Mobisol Rwanda, Energy Development Corporation Limited and the European Union have entered a partnership that will see 49,000 households and 1,000 schools get solar energy.
The four-year programme is being implemented by Mobisol in collaboration with the Energy Development Corporation Limited (EDCL), a subsidiary of the Rwanda Energy Group (REG), according to Alex Ruzigura, the Mobisol marketing manager.
Ruzigura said, under the project, the beneficiaries will be able to acquire subsidised solar systems, with an option of paying for the equipment in installments for a period of over 36 months.
“The beneficiaries will pay a flat fee for three-years,” Ruzigura added during an interview with The New Times yesterday.
The move will significantly boost the ongoing rural electrification programme, according to officials. Increasing access to affordable power is one of the top priorities of government.
Mobisol Rwanda is a subsidiary of Mobisol GMBH, a Germany-based company offering solar home systems solutions. The firm has operations in Tanzania, where it connected over 20,000 homes to solar energy. So far, Mobisol Rwanda has powered 7,000 households across 23 districts, and eight schools.
Ruzigura said the firm will verify the capacity of would-be beneficiaries to ensure they make timely payments for the solar systems. He argued that this will ensure the project is sustainable to benefit more people in the long run.
He said beneficiaries will be able to remit their installments using mobile money transfer services. “We will accept payments of as little as Rwf100 to ease the credit burden,” Ruzigura pointed out.
What the deal means for the energy sector
Government plans to increase off-grid power generation to about 22MW by 2018, up from 8.75MW presently, solar energy being one of the proposed alternative. The country relies on hydro-power, which accounts for 97.37MW of electricity, while thermal energy contributes 51.7MW, and methane gas, 3.6MW.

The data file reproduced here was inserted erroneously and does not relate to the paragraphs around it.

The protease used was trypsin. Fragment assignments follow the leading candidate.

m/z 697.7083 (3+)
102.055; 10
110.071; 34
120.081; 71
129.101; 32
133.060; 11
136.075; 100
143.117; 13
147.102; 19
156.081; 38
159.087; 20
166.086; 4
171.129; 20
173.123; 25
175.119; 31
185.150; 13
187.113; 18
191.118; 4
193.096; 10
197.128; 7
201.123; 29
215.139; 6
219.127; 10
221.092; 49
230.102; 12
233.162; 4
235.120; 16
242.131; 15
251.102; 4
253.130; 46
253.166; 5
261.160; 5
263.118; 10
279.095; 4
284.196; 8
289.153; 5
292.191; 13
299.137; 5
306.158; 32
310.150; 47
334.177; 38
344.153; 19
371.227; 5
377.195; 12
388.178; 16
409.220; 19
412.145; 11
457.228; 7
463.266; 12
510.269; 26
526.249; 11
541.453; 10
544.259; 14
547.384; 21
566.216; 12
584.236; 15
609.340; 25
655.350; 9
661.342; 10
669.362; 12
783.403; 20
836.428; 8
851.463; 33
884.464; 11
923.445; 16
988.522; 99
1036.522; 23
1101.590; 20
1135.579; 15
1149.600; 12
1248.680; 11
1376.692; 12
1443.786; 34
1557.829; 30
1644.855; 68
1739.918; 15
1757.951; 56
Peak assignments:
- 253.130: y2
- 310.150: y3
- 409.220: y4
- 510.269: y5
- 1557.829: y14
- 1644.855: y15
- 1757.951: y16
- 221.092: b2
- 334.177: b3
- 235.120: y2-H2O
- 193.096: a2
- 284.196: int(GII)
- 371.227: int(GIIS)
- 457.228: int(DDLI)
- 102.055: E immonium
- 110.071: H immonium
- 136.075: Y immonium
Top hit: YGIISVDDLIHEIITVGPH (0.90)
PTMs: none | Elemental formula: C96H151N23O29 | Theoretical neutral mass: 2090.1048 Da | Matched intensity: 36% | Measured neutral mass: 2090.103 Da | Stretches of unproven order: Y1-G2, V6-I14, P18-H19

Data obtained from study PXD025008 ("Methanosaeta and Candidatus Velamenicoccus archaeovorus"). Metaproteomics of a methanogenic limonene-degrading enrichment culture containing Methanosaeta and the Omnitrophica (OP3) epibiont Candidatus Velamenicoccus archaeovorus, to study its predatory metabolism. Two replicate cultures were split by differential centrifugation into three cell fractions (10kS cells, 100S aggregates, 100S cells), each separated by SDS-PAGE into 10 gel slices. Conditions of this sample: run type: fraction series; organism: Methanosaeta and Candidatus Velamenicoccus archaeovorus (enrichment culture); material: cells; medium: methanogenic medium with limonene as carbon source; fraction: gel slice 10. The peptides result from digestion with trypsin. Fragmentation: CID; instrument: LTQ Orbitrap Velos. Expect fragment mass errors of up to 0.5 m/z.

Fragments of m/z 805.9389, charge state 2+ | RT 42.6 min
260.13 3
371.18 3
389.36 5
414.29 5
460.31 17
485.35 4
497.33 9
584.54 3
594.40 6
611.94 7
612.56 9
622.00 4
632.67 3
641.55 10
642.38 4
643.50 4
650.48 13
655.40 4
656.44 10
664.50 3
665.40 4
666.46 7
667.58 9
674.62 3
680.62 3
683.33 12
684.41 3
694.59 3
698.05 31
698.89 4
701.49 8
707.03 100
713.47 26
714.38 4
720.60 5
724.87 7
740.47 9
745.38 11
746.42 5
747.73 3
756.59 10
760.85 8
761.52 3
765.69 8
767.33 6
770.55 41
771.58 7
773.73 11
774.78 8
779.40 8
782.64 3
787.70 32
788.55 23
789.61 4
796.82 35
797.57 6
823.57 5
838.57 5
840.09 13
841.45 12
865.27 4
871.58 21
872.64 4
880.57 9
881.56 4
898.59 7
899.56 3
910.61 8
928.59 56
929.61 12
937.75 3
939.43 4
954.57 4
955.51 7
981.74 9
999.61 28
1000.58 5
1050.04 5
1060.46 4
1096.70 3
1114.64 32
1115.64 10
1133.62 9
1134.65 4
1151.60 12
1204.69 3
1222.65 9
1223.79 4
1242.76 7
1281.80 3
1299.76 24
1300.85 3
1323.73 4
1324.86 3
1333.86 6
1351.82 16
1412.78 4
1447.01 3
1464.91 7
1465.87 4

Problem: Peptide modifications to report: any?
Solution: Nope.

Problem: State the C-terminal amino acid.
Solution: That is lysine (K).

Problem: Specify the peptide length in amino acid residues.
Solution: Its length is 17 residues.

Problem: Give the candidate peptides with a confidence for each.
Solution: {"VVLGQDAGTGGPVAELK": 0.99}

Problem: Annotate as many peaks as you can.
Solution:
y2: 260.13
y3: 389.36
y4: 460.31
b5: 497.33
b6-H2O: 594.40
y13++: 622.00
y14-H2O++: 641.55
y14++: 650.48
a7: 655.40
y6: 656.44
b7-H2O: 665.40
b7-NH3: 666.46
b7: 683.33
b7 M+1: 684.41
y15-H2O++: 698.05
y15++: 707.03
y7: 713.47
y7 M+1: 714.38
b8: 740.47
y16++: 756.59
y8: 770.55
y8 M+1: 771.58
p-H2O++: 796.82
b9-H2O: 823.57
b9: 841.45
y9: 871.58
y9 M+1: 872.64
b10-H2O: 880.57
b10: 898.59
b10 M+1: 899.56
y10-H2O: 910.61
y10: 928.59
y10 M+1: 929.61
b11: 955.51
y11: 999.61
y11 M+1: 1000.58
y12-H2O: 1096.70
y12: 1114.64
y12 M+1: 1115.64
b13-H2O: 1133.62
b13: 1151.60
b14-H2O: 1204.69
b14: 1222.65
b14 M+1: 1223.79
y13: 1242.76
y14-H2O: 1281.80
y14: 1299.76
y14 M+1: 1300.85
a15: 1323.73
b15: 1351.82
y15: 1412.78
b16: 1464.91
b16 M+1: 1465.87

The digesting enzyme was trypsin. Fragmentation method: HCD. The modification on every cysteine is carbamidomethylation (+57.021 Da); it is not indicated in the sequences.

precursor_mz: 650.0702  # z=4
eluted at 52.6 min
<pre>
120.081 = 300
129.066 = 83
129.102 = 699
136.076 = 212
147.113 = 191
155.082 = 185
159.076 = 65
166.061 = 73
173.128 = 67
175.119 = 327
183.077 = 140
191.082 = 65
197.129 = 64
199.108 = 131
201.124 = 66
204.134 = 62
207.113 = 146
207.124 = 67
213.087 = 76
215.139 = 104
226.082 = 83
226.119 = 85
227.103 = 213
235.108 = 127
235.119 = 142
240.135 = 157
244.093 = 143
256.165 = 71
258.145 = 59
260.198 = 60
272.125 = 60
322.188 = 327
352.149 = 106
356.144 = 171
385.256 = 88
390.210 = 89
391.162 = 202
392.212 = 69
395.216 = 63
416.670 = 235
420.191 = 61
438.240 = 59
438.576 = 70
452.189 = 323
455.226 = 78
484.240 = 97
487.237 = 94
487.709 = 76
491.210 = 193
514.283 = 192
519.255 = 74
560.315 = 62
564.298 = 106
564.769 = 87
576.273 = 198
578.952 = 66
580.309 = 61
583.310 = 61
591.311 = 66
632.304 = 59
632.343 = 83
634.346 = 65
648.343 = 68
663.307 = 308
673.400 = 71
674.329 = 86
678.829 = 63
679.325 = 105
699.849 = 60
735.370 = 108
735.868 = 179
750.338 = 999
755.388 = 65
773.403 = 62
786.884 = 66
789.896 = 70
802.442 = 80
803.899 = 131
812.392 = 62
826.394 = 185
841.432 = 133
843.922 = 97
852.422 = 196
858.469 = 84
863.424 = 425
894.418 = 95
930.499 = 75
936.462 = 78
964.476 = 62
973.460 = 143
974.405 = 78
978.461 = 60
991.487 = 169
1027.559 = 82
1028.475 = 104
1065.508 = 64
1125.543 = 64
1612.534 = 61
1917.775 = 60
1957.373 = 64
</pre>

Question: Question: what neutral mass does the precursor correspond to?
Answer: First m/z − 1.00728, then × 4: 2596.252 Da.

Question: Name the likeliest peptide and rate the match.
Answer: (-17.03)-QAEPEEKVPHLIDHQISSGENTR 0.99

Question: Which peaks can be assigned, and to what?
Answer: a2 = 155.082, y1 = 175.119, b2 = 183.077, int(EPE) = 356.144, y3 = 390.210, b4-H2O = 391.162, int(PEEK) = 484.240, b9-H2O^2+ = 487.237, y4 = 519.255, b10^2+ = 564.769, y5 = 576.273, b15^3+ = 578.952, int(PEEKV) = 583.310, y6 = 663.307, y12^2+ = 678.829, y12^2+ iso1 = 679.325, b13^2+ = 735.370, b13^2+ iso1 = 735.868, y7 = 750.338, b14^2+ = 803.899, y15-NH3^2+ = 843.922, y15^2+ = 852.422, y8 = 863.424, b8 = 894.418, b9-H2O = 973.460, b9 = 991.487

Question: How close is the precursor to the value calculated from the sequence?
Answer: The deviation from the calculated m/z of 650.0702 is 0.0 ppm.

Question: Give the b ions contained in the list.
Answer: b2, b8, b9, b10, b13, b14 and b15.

Powering more households using solar is expected to ease pressure on the national grid and ensure there is enough power for industrial use.
Of the 161.2MW installed power generation capacity, only 119.38MW is available currently due to various reasons, which makes it important to utilise alternative sources of power.
Ruzigura said government has scrapped value added tax (VAT) and customs duties on solar equipment.
This, he said, will help reduce the cost of solar energy equipment and attract more investors into the sector. This is important if the government is to attain its goal of generating 563MW of power by 2018 to increase access to electricity, especially in the rural areas.
Jean Bosco Mugiraneza, the Rwanda Energy Group chief, said there is need to reduce the cost of power generation, noting that the country still uses thermal energy to help meet demand.
Mugiraneza told The New Times recently that power users should expect lower tariffs in three years, when the country expects to have reduced reliance on expensive hydro and thermal plants.
That’s where the push for green growth becomes critical as it will reduce dependence on costly power sources in favour of renewable energy, which is more sustainable.
Sensitising public on renewable energy
According to Ruzigura, there is a knowledge gap on renewable energy “which stakeholders must address”.
“The public needs to understand that renewable energy is a more sustainable source of energy to power social development, especially in remote areas.
“We should, therefore, start looking at renewable energy, not only as the solution to challenges like drought that affect hydro-power generation, but also as a way of protecting the environment and combating climate change,” he argued.